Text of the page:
Key Takeaways from Pulse Europe 2017

Pulse Europe 2017

Key Takeaways from Pulse Europe 2017

So, this year I was lucky enough to attend Pulse Europe 2017. It is the first time I have attended Pulse, and for Customer Success inside a SaaS business, I thought it was exceptional. Not only did I learn a great deal, but it was also great to meet people in a similar position. Although we are not there yet, we are on the right track. I learnt so much, but below are my key 10 takeaways from Pulse Europe 2017.

Key takeaways from Pulse Europe 2017

1. To scale, you need to be able to accurately segment your customers.

As much as we would love to give every customer a High-Touch experience, it is not possible to do this effectively over a growing customer base. It is therefore essential that you segment your customers early on into those that require a high touch, medium touch or low/tech touch.

Key Takeaways from Pulse Europe 2017

2. Centralise all Customer Information in one place.
This way everyone in the business know exactly what is going on with every customer if they need too.

3. Have a Customer Journey that is up to date and relevant.
You should always know what point your customer is in with their journey. What are the next steps/milestones?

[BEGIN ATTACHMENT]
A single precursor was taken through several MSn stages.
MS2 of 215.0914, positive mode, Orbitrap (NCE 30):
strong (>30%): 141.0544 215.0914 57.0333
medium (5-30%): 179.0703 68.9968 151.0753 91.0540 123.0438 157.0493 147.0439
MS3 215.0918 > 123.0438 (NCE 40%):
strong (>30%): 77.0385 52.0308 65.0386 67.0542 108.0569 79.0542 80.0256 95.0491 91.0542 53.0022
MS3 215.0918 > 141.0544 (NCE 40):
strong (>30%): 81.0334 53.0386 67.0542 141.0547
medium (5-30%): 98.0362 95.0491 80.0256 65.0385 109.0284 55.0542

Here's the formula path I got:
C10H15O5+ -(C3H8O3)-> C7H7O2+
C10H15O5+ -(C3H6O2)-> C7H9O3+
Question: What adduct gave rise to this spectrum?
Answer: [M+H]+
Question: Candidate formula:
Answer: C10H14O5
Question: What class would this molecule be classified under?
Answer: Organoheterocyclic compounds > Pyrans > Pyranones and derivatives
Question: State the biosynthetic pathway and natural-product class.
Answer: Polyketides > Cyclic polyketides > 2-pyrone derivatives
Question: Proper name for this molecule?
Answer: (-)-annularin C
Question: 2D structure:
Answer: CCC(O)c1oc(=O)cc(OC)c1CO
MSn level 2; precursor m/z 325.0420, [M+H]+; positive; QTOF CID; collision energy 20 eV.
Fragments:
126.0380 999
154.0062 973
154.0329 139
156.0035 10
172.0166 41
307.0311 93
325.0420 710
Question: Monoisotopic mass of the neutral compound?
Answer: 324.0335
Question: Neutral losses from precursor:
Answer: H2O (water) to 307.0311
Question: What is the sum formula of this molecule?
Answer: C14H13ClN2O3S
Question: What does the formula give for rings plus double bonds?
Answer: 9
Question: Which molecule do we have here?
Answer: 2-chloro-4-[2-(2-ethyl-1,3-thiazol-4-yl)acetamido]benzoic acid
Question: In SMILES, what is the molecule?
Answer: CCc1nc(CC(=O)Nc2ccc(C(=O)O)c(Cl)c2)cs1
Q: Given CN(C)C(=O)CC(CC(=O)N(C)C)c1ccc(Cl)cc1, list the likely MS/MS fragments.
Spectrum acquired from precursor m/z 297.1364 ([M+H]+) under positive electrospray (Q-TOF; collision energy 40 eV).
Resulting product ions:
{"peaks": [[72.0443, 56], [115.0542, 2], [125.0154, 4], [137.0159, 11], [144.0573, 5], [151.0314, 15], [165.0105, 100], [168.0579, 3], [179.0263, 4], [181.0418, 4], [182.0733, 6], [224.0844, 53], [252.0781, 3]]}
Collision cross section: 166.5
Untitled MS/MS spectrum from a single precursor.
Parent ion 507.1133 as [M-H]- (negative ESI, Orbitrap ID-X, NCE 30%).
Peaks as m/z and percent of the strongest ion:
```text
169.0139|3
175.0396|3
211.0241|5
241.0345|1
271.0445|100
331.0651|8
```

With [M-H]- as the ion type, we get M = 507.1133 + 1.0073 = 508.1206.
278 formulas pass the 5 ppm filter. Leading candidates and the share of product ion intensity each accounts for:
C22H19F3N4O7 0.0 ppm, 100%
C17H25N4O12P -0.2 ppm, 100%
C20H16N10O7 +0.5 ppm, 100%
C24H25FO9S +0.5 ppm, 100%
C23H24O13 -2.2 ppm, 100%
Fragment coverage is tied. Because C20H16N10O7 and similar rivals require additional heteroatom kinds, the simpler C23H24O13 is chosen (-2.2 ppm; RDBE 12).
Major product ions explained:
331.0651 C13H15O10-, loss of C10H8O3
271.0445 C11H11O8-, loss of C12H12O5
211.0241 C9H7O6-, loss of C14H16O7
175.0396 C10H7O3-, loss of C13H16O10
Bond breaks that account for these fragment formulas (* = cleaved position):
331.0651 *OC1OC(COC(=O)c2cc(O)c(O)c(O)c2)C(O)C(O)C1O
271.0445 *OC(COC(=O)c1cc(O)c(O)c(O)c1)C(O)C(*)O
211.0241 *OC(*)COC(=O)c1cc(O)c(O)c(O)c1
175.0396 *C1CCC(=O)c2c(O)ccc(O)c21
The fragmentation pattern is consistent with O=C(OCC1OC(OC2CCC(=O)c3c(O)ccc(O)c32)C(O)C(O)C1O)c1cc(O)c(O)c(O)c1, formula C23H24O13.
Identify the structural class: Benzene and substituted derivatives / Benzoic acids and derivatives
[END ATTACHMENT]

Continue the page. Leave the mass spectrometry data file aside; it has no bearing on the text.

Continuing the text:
4. Clearly defined roles with specific areas of responsibilities.
Ensure everyone knows who is doing what? Does the customer know who to contact?

5. Have a Customer Success mission statement/set of key values/objectives.
As well as having a company mission and set of values. It is also useful to have a mission and set of values for the CSM’s. This will help the Customer Success Managers stay focused.

6. Automated touch points based on areas of usage as well as customer journey.
For example. If a client is using a new feature for the first time. An automated email including information (article, video, webinar information) on how to use that new feature is sent-out.

7. Focus and prioritise.
Drill down to some primary objectives and focus on doing these well and not doing them all a little bit, at the same time.

8. It’s OK to say NO.
If a customer is asking for a feature that makes no strategic sense, or is only going to be utilised by a small percentage of your client base, say no. Otherwise, you will end up a year from now with a product you can’t define.

9. Put an isolated channel in place for customer feedback.
Ensure you have a dedicated method in place for customer feedback. Once you have the feedback, acknowledge it and speak to your customer about it. Don’t just gather feedback and store it.

10. Build a good network of peers in Customer Success.
This can be internal or ideally with people in similar roles at different businesses. Share each other’s pain, success and ideas.

Read more on Pulse Europe

James Harding

Hello! My name is James Harding and I live in small town just outside Cambridge, UK. Currently working as a Customer Success Manager for a UK based SaaS company.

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